COPAA: Don’t Waive IDEA Requirements in Stimulus

United States Capitol BuildingEditor’s note: The following is a news release from the Council of Parent Attorneys and Advocates, Inc., concerning the potential impact provisions of the coronavirus stimulus package could have on students, including those with learning differences.


As the Council of Parent Attorneys and Advocates, Inc. (COPAA) reported yesterday, negotiations are underway in Congress to provide an additional stimulus package in response to the COVID-19 outbreak. We are actively working on behalf of children with disabilities with Members of Congress and appreciate those who contacted federal policymakers and asked that they not waive requirements under the Individuals with Disabilities Education Act (IDEA) at this time. Your actions worked — there is NOT an absolute waiver authority over IDEA in the bill.  However, we cannot stop now, there is still cause for grave concern.

Today, we are providing an update and can share the bill introduced the Senate — the Coronavirus Aid, Relief, and Economic Security Act  — which provides an infusion of cash to key industries, support for health care providers/health care systems and more.

Unfortunately, also included in the bill is a provision that directs the Secretary [DeVos] to report back to Congress within 30 days on the waivers needed under the IDEA and the Rehabilitation Act of 1973 (Section 504) see pages 220-231.The bill also gives the Secretary broad waiver authority over the Higher Education Act (HEA), the Elementary and Secondary Education Act (ESEA) and Carl D. Perkins education laws.


While the COVID-19 outbreak has placed a tremendous and unprecedented strain on schools and districts, we need to let Congress know that now is the time to embrace the IDEA’s required partnership between schools and families to innovate, individualize, and, if needed, advocate for more resources or relaxation in funding rules to allow services to continue and to meet student needs. It is not the time to abandon children through waivers, which allow schools and districts to abdicate their responsibility. We must help schools and families work together to find solutions that allow children to receive equitable access to an education and the services that support them without weakening or undoing all of their civil and educational rights.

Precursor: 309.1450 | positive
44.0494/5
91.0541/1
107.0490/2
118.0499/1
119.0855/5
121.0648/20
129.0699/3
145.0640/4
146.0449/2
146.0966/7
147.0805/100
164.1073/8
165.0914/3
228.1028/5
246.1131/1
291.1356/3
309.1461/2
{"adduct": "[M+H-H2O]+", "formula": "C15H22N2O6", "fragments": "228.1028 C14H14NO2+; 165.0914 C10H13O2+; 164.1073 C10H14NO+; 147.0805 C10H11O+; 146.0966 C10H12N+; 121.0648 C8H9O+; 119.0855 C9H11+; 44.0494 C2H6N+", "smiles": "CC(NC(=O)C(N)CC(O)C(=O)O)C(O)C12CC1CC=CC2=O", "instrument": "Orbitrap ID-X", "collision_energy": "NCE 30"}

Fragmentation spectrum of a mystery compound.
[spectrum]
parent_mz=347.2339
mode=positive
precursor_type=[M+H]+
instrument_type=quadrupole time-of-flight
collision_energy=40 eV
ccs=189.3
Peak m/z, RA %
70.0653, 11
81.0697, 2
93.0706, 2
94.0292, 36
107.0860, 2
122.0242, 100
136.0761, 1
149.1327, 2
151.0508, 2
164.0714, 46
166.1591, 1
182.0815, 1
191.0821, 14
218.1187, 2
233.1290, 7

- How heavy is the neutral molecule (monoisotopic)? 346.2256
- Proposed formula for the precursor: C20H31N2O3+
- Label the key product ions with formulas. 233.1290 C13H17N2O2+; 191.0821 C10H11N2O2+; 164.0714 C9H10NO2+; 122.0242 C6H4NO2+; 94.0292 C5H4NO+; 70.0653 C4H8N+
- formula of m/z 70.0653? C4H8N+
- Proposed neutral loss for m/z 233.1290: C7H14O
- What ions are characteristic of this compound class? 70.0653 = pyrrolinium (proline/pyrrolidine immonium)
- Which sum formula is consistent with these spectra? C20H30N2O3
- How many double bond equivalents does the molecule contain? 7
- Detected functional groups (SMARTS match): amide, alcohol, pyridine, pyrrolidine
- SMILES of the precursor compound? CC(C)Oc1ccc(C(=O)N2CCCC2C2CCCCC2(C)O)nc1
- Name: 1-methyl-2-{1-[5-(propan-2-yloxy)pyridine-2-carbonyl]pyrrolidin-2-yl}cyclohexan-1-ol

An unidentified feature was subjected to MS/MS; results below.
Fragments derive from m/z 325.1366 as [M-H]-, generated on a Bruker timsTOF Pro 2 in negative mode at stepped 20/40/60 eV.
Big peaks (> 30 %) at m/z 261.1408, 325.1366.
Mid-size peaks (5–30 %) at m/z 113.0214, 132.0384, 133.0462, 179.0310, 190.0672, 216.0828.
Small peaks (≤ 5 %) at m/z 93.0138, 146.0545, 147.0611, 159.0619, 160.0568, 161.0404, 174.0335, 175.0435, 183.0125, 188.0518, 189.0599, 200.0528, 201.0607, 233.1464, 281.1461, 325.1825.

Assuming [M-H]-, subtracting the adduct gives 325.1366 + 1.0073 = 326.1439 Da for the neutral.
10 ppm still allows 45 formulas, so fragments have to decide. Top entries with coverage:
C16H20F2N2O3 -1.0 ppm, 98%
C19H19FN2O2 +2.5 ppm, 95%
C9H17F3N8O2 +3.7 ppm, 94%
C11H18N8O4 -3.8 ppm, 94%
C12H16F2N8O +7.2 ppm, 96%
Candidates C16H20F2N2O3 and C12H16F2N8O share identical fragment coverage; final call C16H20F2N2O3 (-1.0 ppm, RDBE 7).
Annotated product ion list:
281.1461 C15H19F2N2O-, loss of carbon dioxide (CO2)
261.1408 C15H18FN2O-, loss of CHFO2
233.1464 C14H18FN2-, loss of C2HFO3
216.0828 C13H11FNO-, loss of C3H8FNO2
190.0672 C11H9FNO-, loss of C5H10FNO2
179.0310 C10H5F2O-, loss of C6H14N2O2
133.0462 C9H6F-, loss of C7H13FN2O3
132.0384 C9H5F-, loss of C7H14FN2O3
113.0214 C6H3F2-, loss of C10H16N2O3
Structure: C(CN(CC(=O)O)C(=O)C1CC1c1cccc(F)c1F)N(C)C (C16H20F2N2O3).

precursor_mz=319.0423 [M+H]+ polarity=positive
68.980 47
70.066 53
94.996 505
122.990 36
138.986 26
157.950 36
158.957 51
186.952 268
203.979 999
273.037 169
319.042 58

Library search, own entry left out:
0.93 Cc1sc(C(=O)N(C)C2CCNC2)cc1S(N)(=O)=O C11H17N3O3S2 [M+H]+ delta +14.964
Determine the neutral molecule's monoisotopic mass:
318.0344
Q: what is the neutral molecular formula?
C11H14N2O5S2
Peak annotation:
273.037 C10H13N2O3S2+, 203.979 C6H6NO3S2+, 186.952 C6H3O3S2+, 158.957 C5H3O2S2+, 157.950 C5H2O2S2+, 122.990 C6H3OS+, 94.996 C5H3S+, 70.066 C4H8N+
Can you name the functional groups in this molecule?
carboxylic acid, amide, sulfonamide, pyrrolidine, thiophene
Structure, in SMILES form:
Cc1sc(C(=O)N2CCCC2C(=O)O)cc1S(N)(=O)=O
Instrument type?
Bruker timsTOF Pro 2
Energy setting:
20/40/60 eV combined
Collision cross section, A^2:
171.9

Many of our members have reported examples of schools and districts that are embracing their responsibility and meeting the needs of students while physical buildings are closed.

Action: We must not allow Congress to use the national crisis as a reason to justify opening up civil rights laws to harmful amendments in future bills. Therefore, COPAA:

•opposes the requirement for Secretary DeVos to develop a report of needed waivers under IDEA and Section 504. Such a report would provide the basis for the Secretary to recommend any number of waivers that in future bills could upend key civil rights protections.
•opposes giving Secretary DeVos’s broad waiver authority under the ESEA because sufficient flexibility is built into the law to allow for state waivers; and
•supports providing states with additional funding that can be used under the IDEA to:
~ensure teachers, school leaders, students and their families have needed tools for teaching and learning online and through other virtual methods
~provide extended school year to students and other compensatory services.

Finally, COPAA is especially concerned that some Members of Congress may use the national crisis as justification for giving Secretary DeVos unnecessary authority to waive key provisions of IDEA, Section 504 and ESSA — just when our children and their families need protection and rights the most.

Take Action NOW!:

Send your Senators and your Representative an email today! (phone calls may not be answered due to office closures).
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